The influences of committed intimate relationships on work outcomes: examining the role of relationship-to-work permeability Public Deposited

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  • March 21, 2019
Creator
  • Aldridge, William Allen
    • Affiliation: College of Arts and Sciences, Department of Psychology and Neuroscience
Abstract
  • Current research regarding the influences of committed intimate relationships on work is sparse and lacks a comprehensive evaluation of the intimate relationship domain in relation to work. Therefore, using a large sample of workers from diverse occupations and organizational positions, the current study examined the influences of a broad set of intimate relationship experiences on several work outcomes that have traditionally been of interest to organizations and organizational behaviorists. Moreover, the current literature is largely reflective of the assumption that intimate relationships influence work in the same way for all people, which may not be the case. Therefore, the current investigation evaluated the roles of (a) relationship-to-work permeability and (b) relationship-to-work permeability in combination with intimate partner role identification, in moderating the influences of committed intimate relationships on work outcomes. Results suggested that relationship-to-work permeability does play a significant role in determining the nature and strength of influences of committed intimate relationships on work, whereas intimate partner role identification, at least in combination with relationship-to-work permeability, may not be as important. Specifically, among those individuals who more frequently psychologically or behaviorally engaged with their intimate relationship while at work (i.e., higher relationship-to-work permeability), (a) higher frequency of negative intimate relationship behaviors predicted less favorable work outcomes and (b) trends suggested that higher frequency of positive intimate relationship behaviors predicted more favorable work outcomes. Alternatively, among those individuals who less frequently psychologically or behaviorally engaged with their intimate relationship while at work (i.e., lower relationship-to-work permeability), (a) higher frequency of negative intimate relationship behaviors predicted more favorable work outcomes, whereas (b) trends suggested that the frequency of positive intimate relationship behaviors and work outcomes were not associated. The current investigation also found support for a new measure of relationship-to-work permeability, the Relationship-to-Work Permeability Scale. This is a relatively brief measure that assesses relationship-to-work permeability among four different factors: Think/Feel, Communication, Representations, and Physical Presence. The role and nature of relationship-to-work permeability are discussed, along with implications for future research and for understanding couple functioning and organizational behavior larger contexts.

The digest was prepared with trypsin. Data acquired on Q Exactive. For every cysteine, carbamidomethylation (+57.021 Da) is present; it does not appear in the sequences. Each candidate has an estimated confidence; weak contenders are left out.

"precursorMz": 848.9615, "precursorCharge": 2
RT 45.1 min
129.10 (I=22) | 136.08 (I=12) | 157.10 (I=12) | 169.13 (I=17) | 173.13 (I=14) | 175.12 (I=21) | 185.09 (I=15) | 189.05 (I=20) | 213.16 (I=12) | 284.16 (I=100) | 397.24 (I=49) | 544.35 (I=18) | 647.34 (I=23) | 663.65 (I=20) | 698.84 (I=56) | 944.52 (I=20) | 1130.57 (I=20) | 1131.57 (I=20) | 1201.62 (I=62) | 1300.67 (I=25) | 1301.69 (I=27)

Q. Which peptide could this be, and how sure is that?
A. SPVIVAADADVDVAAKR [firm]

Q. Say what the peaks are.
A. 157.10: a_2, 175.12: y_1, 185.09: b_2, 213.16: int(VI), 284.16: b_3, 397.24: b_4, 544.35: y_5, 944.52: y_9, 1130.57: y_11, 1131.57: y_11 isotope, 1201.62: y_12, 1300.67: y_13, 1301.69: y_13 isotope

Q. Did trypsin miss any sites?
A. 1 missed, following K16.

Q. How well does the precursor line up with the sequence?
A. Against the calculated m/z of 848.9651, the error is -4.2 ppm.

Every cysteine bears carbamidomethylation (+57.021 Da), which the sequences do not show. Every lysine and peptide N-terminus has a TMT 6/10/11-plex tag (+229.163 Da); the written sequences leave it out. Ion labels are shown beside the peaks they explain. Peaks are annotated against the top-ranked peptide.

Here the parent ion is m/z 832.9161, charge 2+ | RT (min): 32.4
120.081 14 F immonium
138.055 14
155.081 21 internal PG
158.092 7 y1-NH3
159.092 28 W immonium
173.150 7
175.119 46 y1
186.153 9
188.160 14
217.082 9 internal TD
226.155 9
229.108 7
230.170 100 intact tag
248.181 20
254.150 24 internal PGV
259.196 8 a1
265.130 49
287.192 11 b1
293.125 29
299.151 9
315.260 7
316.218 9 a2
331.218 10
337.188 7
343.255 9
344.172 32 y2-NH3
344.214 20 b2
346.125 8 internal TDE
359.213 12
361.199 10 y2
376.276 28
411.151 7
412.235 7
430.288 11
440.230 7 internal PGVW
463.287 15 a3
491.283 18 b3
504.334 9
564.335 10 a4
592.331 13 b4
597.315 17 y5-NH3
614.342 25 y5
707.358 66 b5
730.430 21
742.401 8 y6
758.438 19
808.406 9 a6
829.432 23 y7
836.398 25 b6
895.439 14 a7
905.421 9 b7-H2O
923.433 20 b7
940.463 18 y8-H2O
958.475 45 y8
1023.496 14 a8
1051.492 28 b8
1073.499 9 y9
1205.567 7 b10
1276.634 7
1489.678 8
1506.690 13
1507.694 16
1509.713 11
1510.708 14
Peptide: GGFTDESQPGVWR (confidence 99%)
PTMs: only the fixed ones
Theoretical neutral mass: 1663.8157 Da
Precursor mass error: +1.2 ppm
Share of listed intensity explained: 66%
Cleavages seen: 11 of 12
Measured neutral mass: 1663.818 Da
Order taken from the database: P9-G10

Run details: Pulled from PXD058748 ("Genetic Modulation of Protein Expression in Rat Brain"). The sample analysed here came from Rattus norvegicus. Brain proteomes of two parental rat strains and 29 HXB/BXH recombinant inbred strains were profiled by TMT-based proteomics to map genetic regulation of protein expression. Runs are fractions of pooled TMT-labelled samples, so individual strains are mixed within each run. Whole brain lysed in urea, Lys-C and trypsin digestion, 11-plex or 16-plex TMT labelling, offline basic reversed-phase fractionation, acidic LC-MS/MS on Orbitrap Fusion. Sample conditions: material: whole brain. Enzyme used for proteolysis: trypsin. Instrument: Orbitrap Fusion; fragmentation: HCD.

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  • In Copyright
Advisor
  • Baucom, Donald
Degree granting institution
  • University of North Carolina at Chapel Hill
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  • Open access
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